Walker, a singer/songwriter/instrumentalist who graduated from Our Mother of Consolation elementary school and Springfield Township High School, had a career that was soaring, but the pandemic made …
by Len Lear
Even among musical groups whose names have a fascinating origin — e.g., the Rolling Stones took their name from a song by Muddy Waters, and The Beatles' name was an homage to their favorite band, Buddy Holly and the Crickets — A Day Without Love (ADWL), started by Chestnut Hill singer/instrumentalist Brian Walker, stands out.
Walker, 31, who graduated from Our Mother of Consolation elementary school and Springfield Township High School, was an engineering student at Lehigh University in Bethlehem when he observed a sexual assault taking place on campus in 2008. Walker intervened and held the assailant until police arrived and arrested the attacker. The victim was taken to the hospital.
Walker proceeded to write a poem called “A Day Without Love” about this traumatic incident, but he didn’t officially begin the band with that name until late 2012. The word “band” is actually something of a misnomer because ADWL was originally a solo act. It became a full band, however, when Walker collaborated with Philadelphia producer Jake Detwiler in 2013.
The resulting debut EP, "Island," was a sharp contrast from the pop acoustic musings Walker had leaned on in the past. It was aggressive, grungy and energetic.Walker, who has lived near the Wyndmoor Train Station for the last five years, has toured 22 states and has employed a rotating cast of local musicians, usually a lead guitar, drummer and pianist. Walker, who is self-taught, plays rhythm guitar and sings. (He also plays banjo, ukulele, piano and synthesizer.)
Since then, A Day Without Love, which is now back to being a solo act, has produced lots of original music released digitally on the internet. Walker often stresses the importance of mental health awareness at his shows, and he has done about 90 “covers” in 90 days via YouTube to prompt awareness about mental health. ADWL also recorded a 13-song debut LP entitled “Solace” that received national and international reviews and praise from various publications ranging from WXPN, Jump Philly, Impose Magazine, Paste Magazine, Daytrotter and others.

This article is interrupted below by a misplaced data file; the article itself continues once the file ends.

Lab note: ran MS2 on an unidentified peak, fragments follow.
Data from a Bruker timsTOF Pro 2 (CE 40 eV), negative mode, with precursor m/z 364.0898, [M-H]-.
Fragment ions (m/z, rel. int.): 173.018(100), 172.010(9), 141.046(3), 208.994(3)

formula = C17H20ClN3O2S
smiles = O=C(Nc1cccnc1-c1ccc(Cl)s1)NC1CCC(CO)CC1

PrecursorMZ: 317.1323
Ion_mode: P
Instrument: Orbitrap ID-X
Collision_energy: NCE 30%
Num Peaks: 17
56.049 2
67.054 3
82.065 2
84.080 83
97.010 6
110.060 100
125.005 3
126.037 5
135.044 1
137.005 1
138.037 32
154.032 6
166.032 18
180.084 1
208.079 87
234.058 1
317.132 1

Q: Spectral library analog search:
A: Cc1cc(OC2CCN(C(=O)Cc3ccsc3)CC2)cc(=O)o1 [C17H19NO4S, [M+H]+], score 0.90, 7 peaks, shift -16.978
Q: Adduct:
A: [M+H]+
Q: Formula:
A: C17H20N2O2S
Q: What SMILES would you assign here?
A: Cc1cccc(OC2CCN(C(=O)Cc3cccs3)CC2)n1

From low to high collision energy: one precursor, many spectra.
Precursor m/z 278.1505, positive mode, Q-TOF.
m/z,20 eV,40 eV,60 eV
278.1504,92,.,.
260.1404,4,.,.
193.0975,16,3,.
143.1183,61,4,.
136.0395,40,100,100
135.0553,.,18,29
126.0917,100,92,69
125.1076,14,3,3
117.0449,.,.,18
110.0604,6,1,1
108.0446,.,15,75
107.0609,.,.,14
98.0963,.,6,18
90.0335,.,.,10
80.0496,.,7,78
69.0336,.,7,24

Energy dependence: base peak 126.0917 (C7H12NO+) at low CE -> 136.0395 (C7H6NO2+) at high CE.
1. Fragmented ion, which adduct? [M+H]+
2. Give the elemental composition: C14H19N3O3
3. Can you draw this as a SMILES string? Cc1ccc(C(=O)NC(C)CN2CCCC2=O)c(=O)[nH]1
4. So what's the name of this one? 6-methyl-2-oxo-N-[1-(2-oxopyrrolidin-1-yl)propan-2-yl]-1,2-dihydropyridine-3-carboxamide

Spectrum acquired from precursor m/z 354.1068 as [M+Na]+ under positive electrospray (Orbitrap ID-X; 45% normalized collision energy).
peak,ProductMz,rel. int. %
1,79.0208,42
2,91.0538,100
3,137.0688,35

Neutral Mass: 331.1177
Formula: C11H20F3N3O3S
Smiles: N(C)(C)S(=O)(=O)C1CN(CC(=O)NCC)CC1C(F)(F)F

Walker is remarkably candid about his own struggles with mental illness, which show up in some of his music. In a 2018 interview, he said that “issues with sadness and just feeling unworthy are a part of me … Nowadays most of what makes me sad is a part of feeling and actually being less than other people.”
Walker feels the origins of his mental health issues are probably family background, being black in a culture of endemic racism and unrecognized trauma. He doesn't think the depression has biochemical origins because he used prescribed medications that “did not work.” On the other hand, he has made significant progress by using yoga, therapy and spirituality.
Walker has also caught flak for “making bedroom pop music instead of hip-hop and R & B,” although an album he is currently creating has much more of a hip-hop influence. One family member warned, “You won't be successful until you sound Black.” Walker's reply is that “I have to make the music I am passionate about, regardless of what other people say.”
Admitting he also had an issue with “body positivity,” Walker had lost a significant amount of weight in the past two years, shrinking his waist size from 46 to 36 inches, employing yoga, walking, running, sleeping more and giving up alcohol. He also has a huge extended family. “One grandmother is one of 13 children, and every one of them has a family. I may have as many as 500 relatives.” (If everyone bought his album, he would have an automatic best-seller.)
He has also had issues with “being paid unfairly” (an occupational hazard among musicians) and police harassment. He said he's had several examples of the latter, such as when he was pulled over last October by a cop in Iowa who said, “What are you doin' in this town, boy? If you come to my town again, I'll arrest you!” (Walker was on his way to St. Louis for a gig, and his GPS took him through the small town in Iowa, whose population is 98 percent white.)
Walker, who lost two scheduled tours because of the pandemic, also has a psychology degree from Penn State and a master's degree in business psychology from Hofstra University. He currently works part-time for a consulting firm as a “training and development specialist” but also devotes 25 to 30 hours a week to his music, for which his goal is to “achieve sustainable notoriety.”
For more information: adaywithoutlove.com Len Lear can be reached at firstname.lastname@example.org